Generation time was calculated from samples of 4 relatively unexploited populations taken throughout the main area of distribution off California and Baja California (Cowen 1985). This species is protogynous, changing sex from female to male. Observed adult sex ratios in California Sheephead vary from 3:1 mature females to males to 0.8:1 (Cowen 1990). In unexploited populations, it seems likely that the females are limiting, although in exploited populations where males (as the larger animals) are targeted, males may ultimately become the limiting sex. The generation time for each location was calculated using the length frequency data for the females of the 4 populations (Figure 4 in Cowen 1990) and converting this to age frequency using the length-age relationship data (Figure 2 in Cowen 1990). Generation time, as the mean age of mature females varied from 4.1 to 8.5 years across the 4 populations, these are therefore set as the plausible limits of generation time. The mean of the 4 generation times calculated, 6.8, is assumed to be representative of the entire population and was, therefore, used as the point estimate.

The species is a generalist carnivore (Cowen 1983), feeding on mussels and red sea-urchins and may play an important role in regulating prey density (see citations in Alonzo et al. 2004).

Natural mortality is likely to be in the order of M=0.2 (Alonzo et al. 2004).

Data needed:
How effectively protected is this species in designated marine reserves since MPAs are probably an important management measure for this species?

It would be very useful to have recent fisheries independent data on California Sheephead stocks. At present, landings would have to decrease over a number of years with a constant or increasing fishing effort in order to recognise falling stocks. The obvious way to achieve fisheries independent data and quickly assess the state of fish stocks would be to repeat the underwater visual census work of Cowen (1985, 1990) and compare the data with his pre-intensive exploitation figures. In the meantime, changes in CPUE are likely to offer the best indications of changes in abundance .

There seems to have been little work on the ecology of this species. It would be important to know if populations of Sheephead were affected by changes in environment, or habitat , such as changes in the extent and quality of kelp beds.

Data from Mexico on landings and CPUE from 1976 onwards are needed.[2].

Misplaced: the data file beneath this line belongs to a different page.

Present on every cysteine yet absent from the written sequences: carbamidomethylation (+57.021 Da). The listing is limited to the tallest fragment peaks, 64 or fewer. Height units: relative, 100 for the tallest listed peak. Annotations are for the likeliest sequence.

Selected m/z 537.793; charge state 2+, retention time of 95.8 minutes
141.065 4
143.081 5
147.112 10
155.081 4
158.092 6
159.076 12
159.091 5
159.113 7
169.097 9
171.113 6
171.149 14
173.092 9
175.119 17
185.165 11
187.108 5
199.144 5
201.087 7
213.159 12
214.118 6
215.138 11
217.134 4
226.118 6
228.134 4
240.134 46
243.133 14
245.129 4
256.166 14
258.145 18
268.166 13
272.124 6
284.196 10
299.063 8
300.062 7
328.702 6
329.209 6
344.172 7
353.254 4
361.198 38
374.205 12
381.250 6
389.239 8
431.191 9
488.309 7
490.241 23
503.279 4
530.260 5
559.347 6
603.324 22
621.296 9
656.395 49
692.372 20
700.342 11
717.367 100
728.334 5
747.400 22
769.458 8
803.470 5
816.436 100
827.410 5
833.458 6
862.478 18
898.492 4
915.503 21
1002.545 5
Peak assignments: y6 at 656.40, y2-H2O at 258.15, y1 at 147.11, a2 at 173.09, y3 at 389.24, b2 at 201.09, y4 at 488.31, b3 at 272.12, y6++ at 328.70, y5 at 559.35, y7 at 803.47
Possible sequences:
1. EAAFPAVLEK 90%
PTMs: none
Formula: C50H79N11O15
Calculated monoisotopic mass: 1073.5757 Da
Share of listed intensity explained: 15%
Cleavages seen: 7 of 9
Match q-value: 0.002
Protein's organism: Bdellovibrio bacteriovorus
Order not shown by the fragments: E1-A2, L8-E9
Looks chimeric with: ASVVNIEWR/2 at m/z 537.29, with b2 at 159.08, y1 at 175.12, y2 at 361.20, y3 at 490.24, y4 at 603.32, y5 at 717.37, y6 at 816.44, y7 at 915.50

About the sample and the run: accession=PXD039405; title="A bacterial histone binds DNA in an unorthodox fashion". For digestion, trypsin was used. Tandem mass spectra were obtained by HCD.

List of Habitats:

Biology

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Diet

Sheephead are predatory fish that feed on hard-shelled animals such as crustaceans, echinoderms , mollusks, including sea urchins, crabs, clams, and other invertebrates . Sheephead pry these animals loose and crush them with their large canine teeth and powerful jaws . They also have a specialized tooth in their throats , also known as a "throat plate ," which is an adaptation for grinding the invertebrates into smaller pieces to aid the sheephead in the digestion .

Reproduction

This species is a "protogynous hermaphrodite," meaning it begins life as a female but then becomes a male at a later time. Females mature at about four years and undergo a sex change around eight years. However, some slow growing females may not make the change into a male. Spawning occurs during spring and summer months. Development into a male occurs between spawning seasons and usually takes less than a year.

Behavior

Sheephead are usually solitary fish, but may aggregate in small groups within kelp fronds or by rocky reefs. They lead an active life during the day and sleep at night, often hiding in caves or rock crevices. Like most wrasses , they surround themselves with a mucus layer to cover their scent while they sleep, avoiding discovery by a nighttime predator . Like some of their wrasse relatives, juvenile sheephead are occasionally known to clean other fishes from parasites and dead skin . Generally, they are slow moving swimmers, using ther pectoral fins for forward motion. The caudal fin is used for short bursts of speed .

Taxonomy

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Synonyms

Labrus pulcherLabrus pulcher Ayres • Labrus pulcher Ayres, 1854 • Pimelometopon pulcherPimelometopon pulcher (Ayres • Semicossyphus pulcher

Notes

Name Status: Accepted Name .

Last scrutiny: Data last modified by FishBase 07-Jul-1995

Similar Species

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Members of the genus Semicossyphus

ZipcodeZoo has pages for 3 species and subspecies in this genus:

S. darwini (Gal?pagos Sheephead Wrasse) · S. pulcher (California Sheephead) · S. reticulatus (Asian Sheepshead Wrasse)

More Info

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Further Reading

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Notes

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Contributors

Data Sources

Accessed through GBIF Data Portal March 02, 2008:

Identifiers

Footnotes

  1. Gomon, M.F. (1995). Labridae. Viejas, doncellasas, señoritas. p. 1201-1225. In W. Fischer, F. Krupp, W. Schneider, C. Sommer, K.E. Carpenter and V. Niem (eds.) Guia FAO para Identification de Especies para lo Fines de la Pesca. Pacifico Centro-Orienta ... [back]
  2. Cornish, A. & Dormeier, M. 2006. Semicossyphus pulcher. In: IUCN 2011. IUCN Red List of Threatened Species. Version 2011.2. <www.iucnredlist.org>. Downloaded on 04 February 2012. [back]
Last Revised: 2014-11-21